You’ve probably heard of it already: the WCAG-guidelines or ‘Web Content Accessibility Guidelines’. What is this about? And do you have to keep this in mind while creating a website?
You obviously want your website to be as accessible as possible. But what exactly does that mean? What are the minimum requirements and who can help you with this? We'll clear that up for you!
The advantages of good digital accessibility
How to address digital accessibility?
What is not always considered is the broad spectrum of disabilities and obstacles that make it difficult to use a website online. When we think of "Accessibility Issues," we may think mostly of the extreme end of that spectrum and how blind and visually impaired people must interact with our websites. It is just as much about people who are hard of hearing (people who, for example, deal with auditory information in videos), people with a reading disorder (6% of adult Flemings), low literacy (14% of adult Flemings) or even situational limitations (for example, a slow or poor mobile Internet connection, just when you need the train or bus service).
In short, there are many things to consider when looking at digital accessibility, but the importance to your visitors is enormous. And you will benefit too.
The good news is that many tools already exist to facilitate online navigation (text readers, accessibility settings in devices...). 90% of what still needs to be done to your website is to apply solid standards so that those tools work properly. Because this often has an impact on the construction of a new website, we recommend you keeping this in mind from the start.
Digital accessibility checklist
At Dropsolid, we use an accessibility checklist: guidelines that should prevent problems in terms of content, structure, design (UI), and development. These make it easier to ultimately comply with the WCAG 2.2 AA. The list below makes it clear that accessibility is a shared responsibility. A website can only be optimally accessible if all aspects are fulfilled, so everyone who contributes (including those who create content) works on this.
Here are some basic guidelines to get you started:
2. Semantisc HTML
Use the right HTML for the right function. This ensures that screen readers can find the navigation and content and other tools can use it (including keyboard navigation).
Links should be clearly distinguishable. So make sure you use a color that contrasts with the surrounding text and background.
A higher contrast helps with various types of color blindness and blurred vision. It can be easily measured with numerous contrast checkers found online.
11. Responsive design
By now it almost goes without saying, but make sure a design can clearly conveys the information on different screen sizes but especially on small screens and devices.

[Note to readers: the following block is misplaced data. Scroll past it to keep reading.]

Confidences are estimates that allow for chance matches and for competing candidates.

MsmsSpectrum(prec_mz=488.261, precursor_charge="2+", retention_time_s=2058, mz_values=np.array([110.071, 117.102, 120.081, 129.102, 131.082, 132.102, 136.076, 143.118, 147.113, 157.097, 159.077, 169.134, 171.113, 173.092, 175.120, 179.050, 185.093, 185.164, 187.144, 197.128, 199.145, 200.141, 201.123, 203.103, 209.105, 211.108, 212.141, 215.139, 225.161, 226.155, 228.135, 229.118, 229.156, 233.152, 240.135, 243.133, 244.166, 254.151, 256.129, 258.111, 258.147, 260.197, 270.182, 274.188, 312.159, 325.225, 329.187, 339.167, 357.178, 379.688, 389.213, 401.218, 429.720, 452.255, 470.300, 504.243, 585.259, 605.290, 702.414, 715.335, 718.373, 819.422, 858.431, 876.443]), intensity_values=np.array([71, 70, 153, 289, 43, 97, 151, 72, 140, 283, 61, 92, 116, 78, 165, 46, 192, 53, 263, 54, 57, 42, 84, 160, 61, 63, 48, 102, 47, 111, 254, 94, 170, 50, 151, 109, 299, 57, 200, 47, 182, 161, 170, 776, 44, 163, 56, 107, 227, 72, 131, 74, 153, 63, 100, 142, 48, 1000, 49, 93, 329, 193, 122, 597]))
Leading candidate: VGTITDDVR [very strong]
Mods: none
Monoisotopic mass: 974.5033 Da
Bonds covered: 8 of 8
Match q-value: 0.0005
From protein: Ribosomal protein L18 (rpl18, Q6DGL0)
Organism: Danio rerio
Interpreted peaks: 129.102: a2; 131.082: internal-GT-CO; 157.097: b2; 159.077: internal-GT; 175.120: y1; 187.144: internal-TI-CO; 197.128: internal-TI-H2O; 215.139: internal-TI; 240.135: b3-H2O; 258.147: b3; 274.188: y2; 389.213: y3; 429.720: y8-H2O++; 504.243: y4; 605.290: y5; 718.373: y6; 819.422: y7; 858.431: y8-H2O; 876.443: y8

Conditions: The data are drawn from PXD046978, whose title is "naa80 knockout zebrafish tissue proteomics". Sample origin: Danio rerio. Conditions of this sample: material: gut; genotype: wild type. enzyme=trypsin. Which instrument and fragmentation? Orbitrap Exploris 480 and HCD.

We also converted the checklist into an extended version in the form of a PDF, so you can easily check which points your website does not yet meet and where you can still add improvements.
Validation en certification of digital accessibility
Using only the guidelines above will not necessarily result in a fully accessible website, but it is a good starting point. Finally, the result should be validated by comparing it to the appropriate version of WCAG. At Dropsolid, we do a comprehensive audit of your website, using our accessibility knowledge and automated test suites like Axe. When we validate or audit a site, the check is always done by someone who has been trained in accessibility (e.g. AnySurfer).
It is important to note that test suites are not a comprehensive solution, therefore manual checks are necessary. Context is important when applying the guidelines and an automated system cannot (yet) estimate this. So certain expertise is required to apply the rules correctly and to set the right priorities.
If you want to go a step further, it is possible to have audits and reports prepared by individuals who have received specialized training, for example through the IAAP (International Association of Accessibility Professionals). A site that is tested by them (and passes) will then receive a certificate.
In Belgium, there are a number of organizations that have these kinds of professionals, the best known being Eleven Ways and AnySurfer. For example, if someone from AnySurfer positively evaluates your website, you can put a label in the footer of your site that lets everyone know that your site was tested by them. This is not a must to be accessible, but an external validation sometimes provides extra confidence.
Conclusion about digital accessibility
No one can take all the aspects around the accessibility of a website into account 100% of the time. Especially when it comes together with time and budget. Fortunately, we can do a lot of things right such as:
- Using the WCAG guidelines as a tool.
- Prioritize and address issues that have the greatest impact.
- Include these priorities and guidelines in the (construction) process from the beginning.
- Evaluating your results.